Microsoft targeted by EU antitrust complaint alleging its cloud business 'undermines fair competition'

The Visitor’s Center at Microsoft Headquarters campus is pictured July 17, 2014 in Redmond, Washington.
The Visitor’s Center at Microsoft Headquarters campus is pictured July 17, 2014 in Redmond, Washington. (Image credit: Stephen Brashear/Getty Images for Microsoft)

What you need to know

  • Another complaint has been filed against Microsoft, this time of the EU antitrust variety (it was filed months ago but not publicly reported on).
  • This is one more in a string of complaints lodged against Microsoft in Europe due to the company's various advantages and tactics.
  • This most recent cloud-focused complaint comes from OVHcloud and several unnamed companies.

Microsoft's cloud business is yet another item in the company's roster of products to attract antitrust scrutiny. The freshly reported instance comes from OVHcloud, which claims it filed a complaint alongside other companies, though OVHcloud declined to name said companies.

It's said that the core of the complaint is thus: Due to the way Microsoft licenses Office, it's cheaper to go with Azure than it is other cloud offerings (via The Wall Street Journal). Here is what a spokeswoman for OVHcloud had to say: "Through abusing its dominant position, Microsoft undermines fair competition and limits consumer choice in the cloud computing services market."

Microsoft had its own statement. "Cloud providers enjoy many options to provide cloud services to their customers using Microsoft software, whether purchased by the customer or the partner," a company spokesperson said. "We're continuously evaluating how we can best support partners and make Microsoft software available to customers across all environments, including those of other cloud providers."

Microsoft is known for walking between the raindrops when it comes to legal scrutiny, so much so that company CEO Satya Nadella has claimed it's not about dominant market positions or lobbying efforts, but rather that "Microsoft is on the right side of history." The home of Windows 11 has faced EU complaints before, as well as negative attention from the UK, and it will likely deal with many more of these situations in the future.

Robert Carnevale is the News Editor for Windows Central. He's a big fan of Kinect (it lives on in his heart), Sonic the Hedgehog, and the legendary intersection of those two titans, Sonic Free Riders. He is the author of Cold War 2395. Have a useful tip? Send it to

  • "Due to the way Microsoft licenses Office, it's cheaper to go with Azure than it is other cloud offerings (via The Wall Street Journal)." This argument might not hold water. These said other cloud companies' do not have office product, but there are free ones like Libre office, Google docs etc. Now you are complaining that MSFT gives discount on its cloud offering if buy office. My household took advantage of that by buying the family plan Office 365 ($129 / yr. which I typically buy on XMAS from Amazon and or MSFT for $99 during black Friday and XMAS sales) which give all the 6 members of my household 1TB cloud storage EACH. They should find partners' pricing for Office with MSFT and bundle it with their cloud offering to resell for profit or develop their own Office suite to compete rather than complaining in this case.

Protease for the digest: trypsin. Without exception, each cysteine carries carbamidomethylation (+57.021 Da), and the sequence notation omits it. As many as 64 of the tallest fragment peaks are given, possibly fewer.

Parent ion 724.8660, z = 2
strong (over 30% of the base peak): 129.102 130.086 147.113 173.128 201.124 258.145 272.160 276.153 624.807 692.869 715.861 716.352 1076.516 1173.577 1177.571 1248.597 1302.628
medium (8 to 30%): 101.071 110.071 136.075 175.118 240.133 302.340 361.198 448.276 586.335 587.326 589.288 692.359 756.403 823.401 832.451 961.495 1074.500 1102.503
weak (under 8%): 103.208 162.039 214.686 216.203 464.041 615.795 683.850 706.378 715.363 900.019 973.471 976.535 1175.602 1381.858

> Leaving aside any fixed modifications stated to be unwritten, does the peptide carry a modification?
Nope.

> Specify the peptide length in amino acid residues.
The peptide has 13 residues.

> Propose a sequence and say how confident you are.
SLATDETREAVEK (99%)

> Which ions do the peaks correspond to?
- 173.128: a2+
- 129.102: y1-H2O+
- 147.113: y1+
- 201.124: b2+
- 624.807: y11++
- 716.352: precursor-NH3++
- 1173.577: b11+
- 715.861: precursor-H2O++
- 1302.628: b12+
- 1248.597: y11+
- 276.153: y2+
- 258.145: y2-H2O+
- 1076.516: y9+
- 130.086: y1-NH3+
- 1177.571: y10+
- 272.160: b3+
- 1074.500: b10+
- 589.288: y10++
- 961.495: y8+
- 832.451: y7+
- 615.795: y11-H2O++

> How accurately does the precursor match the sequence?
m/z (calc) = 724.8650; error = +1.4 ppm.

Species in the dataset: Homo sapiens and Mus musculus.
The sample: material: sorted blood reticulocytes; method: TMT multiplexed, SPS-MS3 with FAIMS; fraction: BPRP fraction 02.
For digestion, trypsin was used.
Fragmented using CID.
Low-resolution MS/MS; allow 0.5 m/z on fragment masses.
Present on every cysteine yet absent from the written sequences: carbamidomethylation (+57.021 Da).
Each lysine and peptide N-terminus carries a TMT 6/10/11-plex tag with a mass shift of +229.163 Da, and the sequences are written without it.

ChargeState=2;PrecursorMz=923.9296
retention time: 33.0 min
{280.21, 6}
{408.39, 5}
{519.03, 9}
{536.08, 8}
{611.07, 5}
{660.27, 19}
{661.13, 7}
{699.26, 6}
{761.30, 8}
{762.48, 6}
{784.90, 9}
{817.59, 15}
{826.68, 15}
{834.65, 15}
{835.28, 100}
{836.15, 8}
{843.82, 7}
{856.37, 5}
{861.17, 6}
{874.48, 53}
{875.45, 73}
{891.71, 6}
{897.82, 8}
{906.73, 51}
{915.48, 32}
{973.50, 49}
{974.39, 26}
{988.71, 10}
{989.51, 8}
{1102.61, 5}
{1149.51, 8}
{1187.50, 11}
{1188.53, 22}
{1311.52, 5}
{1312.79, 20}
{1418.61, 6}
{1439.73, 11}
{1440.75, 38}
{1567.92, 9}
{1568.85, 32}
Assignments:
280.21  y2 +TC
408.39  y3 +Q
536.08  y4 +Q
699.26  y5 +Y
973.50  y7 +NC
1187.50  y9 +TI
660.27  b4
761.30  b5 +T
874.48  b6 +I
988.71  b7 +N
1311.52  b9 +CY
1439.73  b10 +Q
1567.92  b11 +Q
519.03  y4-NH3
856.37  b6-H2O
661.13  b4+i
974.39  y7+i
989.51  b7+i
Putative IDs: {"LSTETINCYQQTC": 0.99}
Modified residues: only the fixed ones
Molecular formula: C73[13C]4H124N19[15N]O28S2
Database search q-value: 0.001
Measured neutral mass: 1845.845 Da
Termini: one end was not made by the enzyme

• I think the report is by sometime who ether doesn't know the complaint fully, OR is only thinking about office. What i suspect the real issue is what's known as the Azure Hybrid Benefit. In cloud computing, users a pay per usage model, unlike a permanent license purchase or subscription, however licensing is included in this pay per usage pricing. With Azure, Microsoft gives your option of using your own license of Windows Server, Office, or SQL and reduce the usage costs of VMs, and since most businesses use Windows servers, it gives an extra incentive to go with Azure rather than AWS or Google, which I think is what the EU is complaining about. That said, you're also right in that you can simply avoid windows and office products entirely and use open source alternatives like MySQL, Linux, LibreOffice, etc. Even on Azure
  • Yea I think this dumb. It's called bundling services and a bunch of companies do it. Why shouldn't you save money when you bundle a bunch of services together? I greatly dislike these kinds of complaints because it just ends up hurting the consumer in the end. If I'm paying for 3 products that together offer up a single service from Microsoft I think I should get a discount. Just as others have said on this thread they are all MS products why shouldn't they offer a discount for their own products?
  • Good, i hope they succeed, but i doubt it, because Ms have far too much power, it is not good for one company that have that much control.
  • Looks like another lot of jealous EU companies getting the EU government to gather more money from another successful US company.